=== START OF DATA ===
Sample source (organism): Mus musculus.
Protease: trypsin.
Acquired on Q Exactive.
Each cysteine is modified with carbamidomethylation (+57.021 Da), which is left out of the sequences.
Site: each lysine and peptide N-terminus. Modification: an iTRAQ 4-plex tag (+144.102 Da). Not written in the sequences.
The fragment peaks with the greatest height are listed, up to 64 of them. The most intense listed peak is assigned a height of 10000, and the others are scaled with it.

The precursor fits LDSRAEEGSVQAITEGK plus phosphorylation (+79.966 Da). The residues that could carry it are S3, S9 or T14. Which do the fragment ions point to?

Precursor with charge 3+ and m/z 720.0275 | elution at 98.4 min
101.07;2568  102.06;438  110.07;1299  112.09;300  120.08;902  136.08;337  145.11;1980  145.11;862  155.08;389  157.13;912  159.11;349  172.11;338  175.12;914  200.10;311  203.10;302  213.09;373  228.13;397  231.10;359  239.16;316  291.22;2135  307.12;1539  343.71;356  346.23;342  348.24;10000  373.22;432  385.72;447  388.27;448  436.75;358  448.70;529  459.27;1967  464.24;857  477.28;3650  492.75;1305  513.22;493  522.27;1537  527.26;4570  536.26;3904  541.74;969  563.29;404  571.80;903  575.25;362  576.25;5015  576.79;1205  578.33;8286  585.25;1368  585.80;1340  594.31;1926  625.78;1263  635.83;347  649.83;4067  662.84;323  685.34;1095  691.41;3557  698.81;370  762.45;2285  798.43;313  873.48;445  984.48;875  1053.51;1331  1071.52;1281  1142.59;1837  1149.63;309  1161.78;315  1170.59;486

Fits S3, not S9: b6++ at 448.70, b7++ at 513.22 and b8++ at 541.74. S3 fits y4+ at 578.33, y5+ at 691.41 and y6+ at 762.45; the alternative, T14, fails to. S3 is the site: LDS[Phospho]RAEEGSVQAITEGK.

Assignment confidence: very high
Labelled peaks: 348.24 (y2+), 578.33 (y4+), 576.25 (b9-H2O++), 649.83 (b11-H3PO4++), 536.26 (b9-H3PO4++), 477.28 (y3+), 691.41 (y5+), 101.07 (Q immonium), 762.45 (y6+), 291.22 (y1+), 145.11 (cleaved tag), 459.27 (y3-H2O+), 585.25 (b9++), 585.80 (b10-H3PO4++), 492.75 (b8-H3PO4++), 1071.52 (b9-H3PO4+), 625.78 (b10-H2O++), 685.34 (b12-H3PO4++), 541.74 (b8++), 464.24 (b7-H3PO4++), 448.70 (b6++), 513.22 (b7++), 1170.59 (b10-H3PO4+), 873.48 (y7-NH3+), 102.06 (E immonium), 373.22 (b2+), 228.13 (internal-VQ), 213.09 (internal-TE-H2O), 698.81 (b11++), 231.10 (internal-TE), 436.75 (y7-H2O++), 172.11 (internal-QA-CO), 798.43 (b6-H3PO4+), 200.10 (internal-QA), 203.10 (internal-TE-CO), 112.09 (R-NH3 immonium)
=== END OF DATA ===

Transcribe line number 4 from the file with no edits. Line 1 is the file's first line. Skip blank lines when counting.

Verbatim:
Each cysteine is modified with carbamidomethylation (+57.021 Da), which is left out of the sequences.